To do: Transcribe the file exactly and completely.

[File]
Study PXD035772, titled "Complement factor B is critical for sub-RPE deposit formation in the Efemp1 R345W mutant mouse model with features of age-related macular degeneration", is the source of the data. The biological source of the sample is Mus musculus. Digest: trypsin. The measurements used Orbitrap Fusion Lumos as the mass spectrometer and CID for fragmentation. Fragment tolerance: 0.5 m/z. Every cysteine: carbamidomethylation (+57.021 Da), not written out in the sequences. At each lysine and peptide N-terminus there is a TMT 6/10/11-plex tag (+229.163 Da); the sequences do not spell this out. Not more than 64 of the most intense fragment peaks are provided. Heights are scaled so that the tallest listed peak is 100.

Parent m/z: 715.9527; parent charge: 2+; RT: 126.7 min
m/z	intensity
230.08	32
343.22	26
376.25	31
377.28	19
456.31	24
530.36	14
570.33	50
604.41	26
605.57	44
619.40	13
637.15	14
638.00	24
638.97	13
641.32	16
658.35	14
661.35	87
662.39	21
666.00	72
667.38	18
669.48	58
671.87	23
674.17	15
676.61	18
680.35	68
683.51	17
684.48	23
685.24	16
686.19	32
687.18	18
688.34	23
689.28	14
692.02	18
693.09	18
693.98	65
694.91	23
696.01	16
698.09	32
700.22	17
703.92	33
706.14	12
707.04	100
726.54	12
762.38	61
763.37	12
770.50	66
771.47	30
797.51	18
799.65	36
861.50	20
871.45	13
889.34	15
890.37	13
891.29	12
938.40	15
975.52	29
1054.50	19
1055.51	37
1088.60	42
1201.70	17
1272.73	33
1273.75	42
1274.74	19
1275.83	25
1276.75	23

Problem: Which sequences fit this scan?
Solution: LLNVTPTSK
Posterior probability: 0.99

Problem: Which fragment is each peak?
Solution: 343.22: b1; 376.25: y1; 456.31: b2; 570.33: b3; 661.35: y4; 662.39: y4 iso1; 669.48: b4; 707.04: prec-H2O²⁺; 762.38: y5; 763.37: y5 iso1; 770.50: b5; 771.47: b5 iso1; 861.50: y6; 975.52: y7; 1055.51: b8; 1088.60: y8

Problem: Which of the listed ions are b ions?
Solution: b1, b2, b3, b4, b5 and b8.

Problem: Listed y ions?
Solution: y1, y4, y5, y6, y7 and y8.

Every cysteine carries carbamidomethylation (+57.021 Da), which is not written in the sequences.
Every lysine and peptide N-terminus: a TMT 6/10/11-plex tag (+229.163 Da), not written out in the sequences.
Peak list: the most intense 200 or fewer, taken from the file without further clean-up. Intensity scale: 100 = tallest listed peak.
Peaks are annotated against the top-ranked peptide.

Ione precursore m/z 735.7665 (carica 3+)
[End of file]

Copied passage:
Study PXD035772, titled "Complement factor B is critical for sub-RPE deposit formation in the Efemp1 R345W mutant mouse model with features of age-related macular degeneration", is the source of the data. The biological source of the sample is Mus musculus. Digest: trypsin. The measurements used Orbitrap Fusion Lumos as the mass spectrometer and CID for fragmentation. Fragment tolerance: 0.5 m/z. Every cysteine: carbamidomethylation (+57.021 Da), not written out in the sequences. At each lysine and peptide N-terminus there is a TMT 6/10/11-plex tag (+229.163 Da); the sequences do not spell this out. Not more than 64 of the most intense fragment peaks are provided. Heights are scaled so that the tallest listed peak is 100.

Parent m/z: 715.9527; parent charge: 2+; RT: 126.7 min
m/z	intensity
230.08	32
343.22	26
376.25	31
377.28	19
456.31	24
530.36	14
570.33	50
604.41	26
605.57	44
619.40	13
637.15	14
638.00	24
638.97	13
641.32	16
658.35	14
661.35	87
662.39	21
666.00	72
667.38	18
669.48	58
671.87	23
674.17	15
676.61	18
680.35	68
683.51	17
684.48	23
685.24	16
686.19	32
687.18	18
688.34	23
689.28	14
692.02	18
693.09	18
693.98	65
694.91	23
696.01	16
698.09	32
700.22	17
703.92	33
706.14	12
707.04	100
726.54	12
762.38	61
763.37	12
770.50	66
771.47	30
797.51	18
799.65	36
861.50	20
871.45	13
889.34	15
890.37	13
891.29	12
938.40	15
975.52	29
1054.50	19
1055.51	37
1088.60	42
1201.70	17
1272.73	33
1273.75	42
1274.74	19
1275.83	25
1276.75	23

Problem: Which sequences fit this scan?
Solution: LLNVTPTSK
Posterior probability: 0.99

Problem: Which fragment is each peak?
Solution: 343.22: b1; 376.25: y1; 456.31: b2; 570.33: b3; 661.35: y4; 662.39: y4 iso1; 669.48: b4; 707.04: prec-H2O²⁺; 762.38: y5; 763.37: y5 iso1; 770.50: b5; 771.47: b5 iso1; 861.50: y6; 975.52: y7; 1055.51: b8; 1088.60: y8

Problem: Which of the listed ions are b ions?
Solution: b1, b2, b3, b4, b5 and b8.

Problem: Listed y ions?
Solution: y1, y4, y5, y6, y7 and y8.

Every cysteine carries carbamidomethylation (+57.021 Da), which is not written in the sequences.
Every lysine and peptide N-terminus: a TMT 6/10/11-plex tag (+229.163 Da), not written out in the sequences.
Peak list: the most intense 200 or fewer, taken from the file without further clean-up. Intensity scale: 100 = tallest listed peak.
Peaks are annotated against the top-ranked peptide.

Ione precursore m/z 735.7665 (carica 3+)